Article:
The only possible explanation is that Ford planted that photograph. Which would make sense considering he is the mastermind behind the hosts’ awakening. But that begs the question: where’d he get the photo from?

3: Hector’s Magic Future Gun

In this season’s final episode we see Hector and Armistice face-off against park security. They steal some orange, futuristic looking guns and are amazed at their  capabilities. After all, to them these weapons are magic since their minds live in the Old West.

Actually, those guns aren’t all that futuristic, they are about a decade old. Those weapons are called P 90s, and they only hold 50 rounds, which Hector goes through in about three minutes.

What the show got wrong in this scene is the fact that Hector and armistice fire off about 100 rounds each. Not once do they run out of ammo or are shown reloading. And here’s the problem with that: guns have a finite number of bullets.

Now I know what you’re thinking, this is the future and maybe in the future they make guns that can hold 100 rounds. Well my answer to that is that we have guns today that hold 100 rounds. And you know what it looks like when a gun has 100 round drum on it?

Here’s the picture, and tell me if you can notice the difference. Neither Hector nor armistice have 100 round drum’s on their weapons. I don’t care how small the bullets are, I don’t care what kind of magic future technology those weapons or augmented with, those guns shouldn’t hold more than 50 rounds tops.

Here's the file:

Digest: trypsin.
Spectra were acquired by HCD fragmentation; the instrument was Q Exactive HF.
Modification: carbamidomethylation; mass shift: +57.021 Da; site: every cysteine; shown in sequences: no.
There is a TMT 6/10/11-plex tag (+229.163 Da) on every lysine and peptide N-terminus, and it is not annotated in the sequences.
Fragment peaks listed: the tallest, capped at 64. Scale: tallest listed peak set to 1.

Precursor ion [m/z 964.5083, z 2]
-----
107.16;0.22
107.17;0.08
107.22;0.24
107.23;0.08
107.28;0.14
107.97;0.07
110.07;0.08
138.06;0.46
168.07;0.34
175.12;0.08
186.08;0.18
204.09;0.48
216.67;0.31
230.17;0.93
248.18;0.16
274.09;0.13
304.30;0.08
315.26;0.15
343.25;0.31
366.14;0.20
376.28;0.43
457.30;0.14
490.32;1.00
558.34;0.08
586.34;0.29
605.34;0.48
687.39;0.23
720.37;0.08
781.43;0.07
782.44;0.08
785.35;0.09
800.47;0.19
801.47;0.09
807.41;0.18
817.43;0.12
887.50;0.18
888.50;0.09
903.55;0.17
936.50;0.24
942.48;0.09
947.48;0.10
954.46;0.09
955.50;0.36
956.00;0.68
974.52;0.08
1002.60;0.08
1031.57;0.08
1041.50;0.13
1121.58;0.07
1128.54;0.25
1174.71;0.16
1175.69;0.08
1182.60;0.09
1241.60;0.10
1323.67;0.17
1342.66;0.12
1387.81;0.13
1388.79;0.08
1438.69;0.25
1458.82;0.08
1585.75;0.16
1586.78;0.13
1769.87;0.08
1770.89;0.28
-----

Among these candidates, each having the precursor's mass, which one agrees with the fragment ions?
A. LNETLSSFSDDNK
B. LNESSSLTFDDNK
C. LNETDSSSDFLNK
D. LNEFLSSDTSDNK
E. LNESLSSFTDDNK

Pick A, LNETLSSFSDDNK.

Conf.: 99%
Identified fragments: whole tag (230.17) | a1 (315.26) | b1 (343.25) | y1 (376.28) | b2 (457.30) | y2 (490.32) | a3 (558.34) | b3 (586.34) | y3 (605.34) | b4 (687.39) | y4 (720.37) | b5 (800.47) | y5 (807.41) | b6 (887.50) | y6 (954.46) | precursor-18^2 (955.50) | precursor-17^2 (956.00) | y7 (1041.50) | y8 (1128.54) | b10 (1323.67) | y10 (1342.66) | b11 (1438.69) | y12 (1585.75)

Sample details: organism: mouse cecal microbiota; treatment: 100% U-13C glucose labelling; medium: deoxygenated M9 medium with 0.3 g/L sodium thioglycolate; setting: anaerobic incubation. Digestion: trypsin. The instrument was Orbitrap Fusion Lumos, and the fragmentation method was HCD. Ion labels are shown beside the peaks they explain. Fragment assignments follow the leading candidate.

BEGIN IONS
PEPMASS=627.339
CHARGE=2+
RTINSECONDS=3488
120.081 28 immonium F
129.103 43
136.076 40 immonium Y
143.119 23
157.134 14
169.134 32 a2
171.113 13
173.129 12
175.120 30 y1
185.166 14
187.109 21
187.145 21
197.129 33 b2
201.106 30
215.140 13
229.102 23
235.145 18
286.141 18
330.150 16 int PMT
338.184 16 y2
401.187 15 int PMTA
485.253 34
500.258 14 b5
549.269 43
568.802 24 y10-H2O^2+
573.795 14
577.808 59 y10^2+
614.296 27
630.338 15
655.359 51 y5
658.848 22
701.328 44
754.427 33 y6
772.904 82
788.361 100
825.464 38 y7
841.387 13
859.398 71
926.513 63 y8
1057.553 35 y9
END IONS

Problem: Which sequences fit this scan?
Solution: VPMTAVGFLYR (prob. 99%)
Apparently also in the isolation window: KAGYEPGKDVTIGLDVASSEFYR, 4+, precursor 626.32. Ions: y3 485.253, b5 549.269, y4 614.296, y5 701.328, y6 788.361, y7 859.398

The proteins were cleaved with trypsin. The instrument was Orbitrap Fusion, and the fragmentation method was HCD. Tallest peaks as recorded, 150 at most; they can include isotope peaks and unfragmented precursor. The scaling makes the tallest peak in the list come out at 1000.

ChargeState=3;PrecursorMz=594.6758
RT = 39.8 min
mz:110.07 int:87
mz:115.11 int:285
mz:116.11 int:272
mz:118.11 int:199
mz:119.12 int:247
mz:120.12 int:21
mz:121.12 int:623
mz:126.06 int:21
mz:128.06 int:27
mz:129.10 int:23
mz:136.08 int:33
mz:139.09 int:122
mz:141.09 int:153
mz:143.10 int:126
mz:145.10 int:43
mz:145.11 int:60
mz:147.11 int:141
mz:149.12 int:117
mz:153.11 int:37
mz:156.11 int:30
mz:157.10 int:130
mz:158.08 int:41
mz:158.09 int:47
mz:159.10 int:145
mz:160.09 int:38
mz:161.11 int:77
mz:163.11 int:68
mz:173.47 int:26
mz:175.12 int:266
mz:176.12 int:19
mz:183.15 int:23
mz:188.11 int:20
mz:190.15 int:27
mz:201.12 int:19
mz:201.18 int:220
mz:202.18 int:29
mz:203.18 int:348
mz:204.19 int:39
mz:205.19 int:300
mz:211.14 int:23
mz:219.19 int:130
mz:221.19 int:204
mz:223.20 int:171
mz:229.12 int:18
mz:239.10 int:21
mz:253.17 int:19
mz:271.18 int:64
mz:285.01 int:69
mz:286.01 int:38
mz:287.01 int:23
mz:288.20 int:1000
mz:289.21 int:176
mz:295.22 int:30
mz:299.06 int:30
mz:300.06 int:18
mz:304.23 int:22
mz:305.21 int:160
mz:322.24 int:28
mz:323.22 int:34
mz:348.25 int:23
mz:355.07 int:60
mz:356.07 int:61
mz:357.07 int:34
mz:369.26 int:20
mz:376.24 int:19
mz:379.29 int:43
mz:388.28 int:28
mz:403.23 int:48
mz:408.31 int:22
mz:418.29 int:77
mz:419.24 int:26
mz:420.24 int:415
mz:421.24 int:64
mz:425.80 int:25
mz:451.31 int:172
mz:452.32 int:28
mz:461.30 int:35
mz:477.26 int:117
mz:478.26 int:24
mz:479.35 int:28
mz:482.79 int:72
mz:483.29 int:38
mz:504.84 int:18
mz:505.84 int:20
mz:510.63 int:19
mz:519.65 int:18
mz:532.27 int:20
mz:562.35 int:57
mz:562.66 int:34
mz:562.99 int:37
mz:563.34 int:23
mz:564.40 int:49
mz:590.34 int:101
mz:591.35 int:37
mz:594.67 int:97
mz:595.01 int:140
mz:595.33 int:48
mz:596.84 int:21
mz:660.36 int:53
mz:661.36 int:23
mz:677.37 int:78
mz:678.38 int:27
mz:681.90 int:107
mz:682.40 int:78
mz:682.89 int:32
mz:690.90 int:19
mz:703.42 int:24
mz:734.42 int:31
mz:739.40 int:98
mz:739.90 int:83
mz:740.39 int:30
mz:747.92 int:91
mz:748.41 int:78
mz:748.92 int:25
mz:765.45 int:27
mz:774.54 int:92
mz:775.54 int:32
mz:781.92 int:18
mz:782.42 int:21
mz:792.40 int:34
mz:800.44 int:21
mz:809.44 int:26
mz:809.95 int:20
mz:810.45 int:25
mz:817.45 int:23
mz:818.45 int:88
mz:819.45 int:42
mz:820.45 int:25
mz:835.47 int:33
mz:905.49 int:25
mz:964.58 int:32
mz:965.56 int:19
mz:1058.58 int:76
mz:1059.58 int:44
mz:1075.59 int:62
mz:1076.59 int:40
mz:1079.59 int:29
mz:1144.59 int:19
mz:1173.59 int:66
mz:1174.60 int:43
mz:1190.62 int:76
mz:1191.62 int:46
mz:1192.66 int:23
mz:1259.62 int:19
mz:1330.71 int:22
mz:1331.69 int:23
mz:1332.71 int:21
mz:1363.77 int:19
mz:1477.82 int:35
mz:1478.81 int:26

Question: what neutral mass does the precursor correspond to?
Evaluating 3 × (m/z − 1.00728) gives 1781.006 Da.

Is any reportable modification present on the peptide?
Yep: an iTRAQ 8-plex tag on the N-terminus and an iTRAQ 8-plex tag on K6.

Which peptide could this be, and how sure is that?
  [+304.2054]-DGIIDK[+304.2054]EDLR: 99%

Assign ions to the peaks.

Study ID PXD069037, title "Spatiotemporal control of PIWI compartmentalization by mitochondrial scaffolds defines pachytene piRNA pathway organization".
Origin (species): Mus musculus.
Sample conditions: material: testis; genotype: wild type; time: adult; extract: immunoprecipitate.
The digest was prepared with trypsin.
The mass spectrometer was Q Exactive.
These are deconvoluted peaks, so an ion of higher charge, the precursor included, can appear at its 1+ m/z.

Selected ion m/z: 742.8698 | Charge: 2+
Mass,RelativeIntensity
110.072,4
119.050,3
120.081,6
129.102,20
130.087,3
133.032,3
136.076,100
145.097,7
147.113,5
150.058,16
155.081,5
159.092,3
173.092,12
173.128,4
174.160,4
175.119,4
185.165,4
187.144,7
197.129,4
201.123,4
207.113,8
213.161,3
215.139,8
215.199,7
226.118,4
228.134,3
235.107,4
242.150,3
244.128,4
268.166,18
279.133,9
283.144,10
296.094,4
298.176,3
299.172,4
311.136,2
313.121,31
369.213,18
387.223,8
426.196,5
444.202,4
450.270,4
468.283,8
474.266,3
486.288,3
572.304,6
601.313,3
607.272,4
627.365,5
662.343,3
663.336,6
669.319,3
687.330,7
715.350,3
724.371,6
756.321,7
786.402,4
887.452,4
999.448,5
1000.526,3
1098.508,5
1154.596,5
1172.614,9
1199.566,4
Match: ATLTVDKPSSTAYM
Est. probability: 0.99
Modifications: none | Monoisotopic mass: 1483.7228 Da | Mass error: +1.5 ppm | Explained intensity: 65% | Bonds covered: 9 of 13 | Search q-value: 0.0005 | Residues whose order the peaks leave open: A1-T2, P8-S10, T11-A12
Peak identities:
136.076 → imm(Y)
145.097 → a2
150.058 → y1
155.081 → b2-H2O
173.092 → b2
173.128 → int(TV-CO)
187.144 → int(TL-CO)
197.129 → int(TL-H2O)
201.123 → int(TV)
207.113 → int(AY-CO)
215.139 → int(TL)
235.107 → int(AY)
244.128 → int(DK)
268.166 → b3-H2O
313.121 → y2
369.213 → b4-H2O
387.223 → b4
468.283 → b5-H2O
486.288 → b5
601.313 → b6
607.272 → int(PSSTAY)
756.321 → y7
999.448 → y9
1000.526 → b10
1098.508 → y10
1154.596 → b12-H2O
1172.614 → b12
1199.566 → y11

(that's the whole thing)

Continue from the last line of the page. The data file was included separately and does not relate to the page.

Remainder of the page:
This is actually a pretty common trope in sci-fi shows so I shouldn’t give Westworld too much of a hard time for it. But as a general rule, when making any sort of action film or TV show, the show runners should be counting their bullets.

4: The Puzzle for the Puzzle’s Sake

Anyone who is a fan of the show will probably realize that this is a program that lends itself to fan theories. In fact the show runners encourage this by the way they tell the story. Westworld is full of mysteries, and part of the fun is unraveling those mysteries. I myself have a 50% track record with this season considering that I correctly guessed that Bernard was the host modeled after Arnold, but I incorrectly guessed that William could not be the man in black.

Another reason for this mistake was because I paid too much attention to certain editing tricks and certain storyline decisions that the show runners made.

In short: the reason why I thought William could not be the man in black was because the show runners showed us things that specifically contradicted this premise. Most of these were minor, but one glaring exception was when Stubs, Westworld’s chief of security, sent someone off to retrieve Dolores after she deviated from her loop.

Go watch that scene again: it is edited in a way to purposefully make it appear that William’s timeline is occurring at the same time as Stubs’ timeline. There’s just no way around it.

The problem with the way the show edited Dolores’s journey was not that it was bad editing, but rather it was bad storytelling. Here’s what I mean:

The misdirection used in young William’s and Dolores’ storyline was a puzzle for the puzzle’s sake, and not a puzzle for the sake of the story. Yes, everything can be explained by having Dolores reliving memories of her first encounter with William, and I’m actually fine with that for the most part. But there are several scenes that are written not to promote the story, but to confuse the viewer. Misdirection for the sake of misdirection is not good storytelling.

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Christopher James

Christopher James

The Founder of TPK Media.